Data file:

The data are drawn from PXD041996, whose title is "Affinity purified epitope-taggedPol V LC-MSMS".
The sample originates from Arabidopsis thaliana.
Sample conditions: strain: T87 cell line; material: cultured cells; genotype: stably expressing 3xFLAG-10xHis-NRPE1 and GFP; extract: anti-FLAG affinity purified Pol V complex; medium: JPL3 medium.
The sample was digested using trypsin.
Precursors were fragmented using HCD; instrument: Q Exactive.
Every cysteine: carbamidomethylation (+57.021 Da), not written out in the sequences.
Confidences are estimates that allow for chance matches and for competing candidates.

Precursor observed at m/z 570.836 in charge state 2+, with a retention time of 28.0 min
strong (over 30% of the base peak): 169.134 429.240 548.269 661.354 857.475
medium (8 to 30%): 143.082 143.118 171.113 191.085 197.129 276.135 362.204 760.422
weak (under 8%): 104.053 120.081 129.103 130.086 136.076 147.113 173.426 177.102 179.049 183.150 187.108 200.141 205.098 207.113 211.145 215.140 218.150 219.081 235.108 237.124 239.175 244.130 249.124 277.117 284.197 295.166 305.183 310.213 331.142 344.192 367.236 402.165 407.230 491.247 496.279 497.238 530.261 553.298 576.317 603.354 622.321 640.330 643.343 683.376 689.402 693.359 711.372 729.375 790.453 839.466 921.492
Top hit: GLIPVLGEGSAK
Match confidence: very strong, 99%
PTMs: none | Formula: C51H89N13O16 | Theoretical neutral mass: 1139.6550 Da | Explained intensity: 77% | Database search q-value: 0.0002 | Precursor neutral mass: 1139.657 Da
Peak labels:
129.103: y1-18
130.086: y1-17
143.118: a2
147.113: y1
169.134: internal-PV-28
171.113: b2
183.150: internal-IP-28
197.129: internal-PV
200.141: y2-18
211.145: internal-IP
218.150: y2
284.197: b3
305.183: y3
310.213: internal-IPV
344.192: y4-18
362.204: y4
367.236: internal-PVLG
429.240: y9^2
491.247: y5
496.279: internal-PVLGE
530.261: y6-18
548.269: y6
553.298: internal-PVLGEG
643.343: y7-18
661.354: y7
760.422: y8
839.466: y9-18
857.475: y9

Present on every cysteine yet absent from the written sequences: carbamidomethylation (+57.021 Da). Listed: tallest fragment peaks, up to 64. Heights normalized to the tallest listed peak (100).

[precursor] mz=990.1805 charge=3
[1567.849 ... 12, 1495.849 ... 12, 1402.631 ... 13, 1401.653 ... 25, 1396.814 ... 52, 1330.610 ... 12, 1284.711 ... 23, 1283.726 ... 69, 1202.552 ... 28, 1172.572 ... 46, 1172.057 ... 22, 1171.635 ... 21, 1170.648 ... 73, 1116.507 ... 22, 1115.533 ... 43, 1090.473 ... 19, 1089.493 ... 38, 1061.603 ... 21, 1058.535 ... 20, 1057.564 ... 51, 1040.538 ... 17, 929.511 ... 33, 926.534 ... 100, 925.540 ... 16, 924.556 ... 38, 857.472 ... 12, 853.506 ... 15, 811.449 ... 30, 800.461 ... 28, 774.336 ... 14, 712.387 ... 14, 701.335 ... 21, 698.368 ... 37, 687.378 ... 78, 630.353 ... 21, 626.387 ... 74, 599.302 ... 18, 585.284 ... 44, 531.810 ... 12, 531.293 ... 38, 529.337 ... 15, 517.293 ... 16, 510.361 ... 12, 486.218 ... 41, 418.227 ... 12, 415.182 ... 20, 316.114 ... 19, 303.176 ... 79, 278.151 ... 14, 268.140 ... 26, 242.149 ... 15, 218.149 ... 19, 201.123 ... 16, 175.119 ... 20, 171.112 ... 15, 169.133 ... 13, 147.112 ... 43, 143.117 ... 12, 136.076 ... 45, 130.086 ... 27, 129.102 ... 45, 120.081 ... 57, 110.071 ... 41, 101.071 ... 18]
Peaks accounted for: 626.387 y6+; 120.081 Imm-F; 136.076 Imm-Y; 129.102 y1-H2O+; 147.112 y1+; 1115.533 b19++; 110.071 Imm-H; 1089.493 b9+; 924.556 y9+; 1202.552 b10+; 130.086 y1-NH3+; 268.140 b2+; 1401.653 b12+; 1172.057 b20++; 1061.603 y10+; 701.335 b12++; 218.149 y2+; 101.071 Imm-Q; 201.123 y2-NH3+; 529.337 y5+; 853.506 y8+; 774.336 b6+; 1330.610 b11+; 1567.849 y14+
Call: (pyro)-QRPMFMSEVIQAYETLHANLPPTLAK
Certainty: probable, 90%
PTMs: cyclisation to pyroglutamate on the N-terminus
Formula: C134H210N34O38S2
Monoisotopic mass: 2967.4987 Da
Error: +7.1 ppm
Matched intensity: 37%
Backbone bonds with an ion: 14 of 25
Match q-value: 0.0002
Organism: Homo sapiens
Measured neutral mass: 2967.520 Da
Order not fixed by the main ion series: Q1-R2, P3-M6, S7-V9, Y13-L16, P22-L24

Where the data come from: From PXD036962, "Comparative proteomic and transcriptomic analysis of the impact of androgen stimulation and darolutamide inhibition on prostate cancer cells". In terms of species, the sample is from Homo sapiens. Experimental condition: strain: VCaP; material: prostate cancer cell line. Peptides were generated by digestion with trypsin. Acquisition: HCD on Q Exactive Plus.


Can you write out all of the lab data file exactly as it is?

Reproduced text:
The data are drawn from PXD041996, whose title is "Affinity purified epitope-taggedPol V LC-MSMS".
The sample originates from Arabidopsis thaliana.
Sample conditions: strain: T87 cell line; material: cultured cells; genotype: stably expressing 3xFLAG-10xHis-NRPE1 and GFP; extract: anti-FLAG affinity purified Pol V complex; medium: JPL3 medium.
The sample was digested using trypsin.
Precursors were fragmented using HCD; instrument: Q Exactive.
Every cysteine: carbamidomethylation (+57.021 Da), not written out in the sequences.
Confidences are estimates that allow for chance matches and for competing candidates.

Precursor observed at m/z 570.836 in charge state 2+, with a retention time of 28.0 min
strong (over 30% of the base peak): 169.134 429.240 548.269 661.354 857.475
medium (8 to 30%): 143.082 143.118 171.113 191.085 197.129 276.135 362.204 760.422
weak (under 8%): 104.053 120.081 129.103 130.086 136.076 147.113 173.426 177.102 179.049 183.150 187.108 200.141 205.098 207.113 211.145 215.140 218.150 219.081 235.108 237.124 239.175 244.130 249.124 277.117 284.197 295.166 305.183 310.213 331.142 344.192 367.236 402.165 407.230 491.247 496.279 497.238 530.261 553.298 576.317 603.354 622.321 640.330 643.343 683.376 689.402 693.359 711.372 729.375 790.453 839.466 921.492
Top hit: GLIPVLGEGSAK
Match confidence: very strong, 99%
PTMs: none | Formula: C51H89N13O16 | Theoretical neutral mass: 1139.6550 Da | Explained intensity: 77% | Database search q-value: 0.0002 | Precursor neutral mass: 1139.657 Da
Peak labels:
129.103: y1-18
130.086: y1-17
143.118: a2
147.113: y1
169.134: internal-PV-28
171.113: b2
183.150: internal-IP-28
197.129: internal-PV
200.141: y2-18
211.145: internal-IP
218.150: y2
284.197: b3
305.183: y3
310.213: internal-IPV
344.192: y4-18
362.204: y4
367.236: internal-PVLG
429.240: y9^2
491.247: y5
496.279: internal-PVLGE
530.261: y6-18
548.269: y6
553.298: internal-PVLGEG
643.343: y7-18
661.354: y7
760.422: y8
839.466: y9-18
857.475: y9

Present on every cysteine yet absent from the written sequences: carbamidomethylation (+57.021 Da). Listed: tallest fragment peaks, up to 64. Heights normalized to the tallest listed peak (100).

[precursor] mz=990.1805 charge=3
[1567.849 ... 12, 1495.849 ... 12, 1402.631 ... 13, 1401.653 ... 25, 1396.814 ... 52, 1330.610 ... 12, 1284.711 ... 23, 1283.726 ... 69, 1202.552 ... 28, 1172.572 ... 46, 1172.057 ... 22, 1171.635 ... 21, 1170.648 ... 73, 1116.507 ... 22, 1115.533 ... 43, 1090.473 ... 19, 1089.493 ... 38, 1061.603 ... 21, 1058.535 ... 20, 1057.564 ... 51, 1040.538 ... 17, 929.511 ... 33, 926.534 ... 100, 925.540 ... 16, 924.556 ... 38, 857.472 ... 12, 853.506 ... 15, 811.449 ... 30, 800.461 ... 28, 774.336 ... 14, 712.387 ... 14, 701.335 ... 21, 698.368 ... 37, 687.378 ... 78, 630.353 ... 21, 626.387 ... 74, 599.302 ... 18, 585.284 ... 44, 531.810 ... 12, 531.293 ... 38, 529.337 ... 15, 517.293 ... 16, 510.361 ... 12, 486.218 ... 41, 418.227 ... 12, 415.182 ... 20, 316.114 ... 19, 303.176 ... 79, 278.151 ... 14, 268.140 ... 26, 242.149 ... 15, 218.149 ... 19, 201.123 ... 16, 175.119 ... 20, 171.112 ... 15, 169.133 ... 13, 147.112 ... 43, 143.117 ... 12, 136.076 ... 45, 130.086 ... 27, 129.102 ... 45, 120.081 ... 57, 110.071 ... 41, 101.071 ... 18]
Peaks accounted for: 626.387 y6+; 120.081 Imm-F; 136.076 Imm-Y; 129.102 y1-H2O+; 147.112 y1+; 1115.533 b19++; 110.071 Imm-H; 1089.493 b9+; 924.556 y9+; 1202.552 b10+; 130.086 y1-NH3+; 268.140 b2+; 1401.653 b12+; 1172.057 b20++; 1061.603 y10+; 701.335 b12++; 218.149 y2+; 101.071 Imm-Q; 201.123 y2-NH3+; 529.337 y5+; 853.506 y8+; 774.336 b6+; 1330.610 b11+; 1567.849 y14+
Call: (pyro)-QRPMFMSEVIQAYETLHANLPPTLAK
Certainty: probable, 90%
PTMs: cyclisation to pyroglutamate on the N-terminus
Formula: C134H210N34O38S2
Monoisotopic mass: 2967.4987 Da
Error: +7.1 ppm
Matched intensity: 37%
Backbone bonds with an ion: 14 of 25
Match q-value: 0.0002
Organism: Homo sapiens
Measured neutral mass: 2967.520 Da
Order not fixed by the main ion series: Q1-R2, P3-M6, S7-V9, Y13-L16, P22-L24

Where the data come from: From PXD036962, "Comparative proteomic and transcriptomic analysis of the impact of androgen stimulation and darolutamide inhibition on prostate cancer cells". In terms of species, the sample is from Homo sapiens. Experimental condition: strain: VCaP; material: prostate cancer cell line. Peptides were generated by digestion with trypsin. Acquisition: HCD on Q Exactive Plus.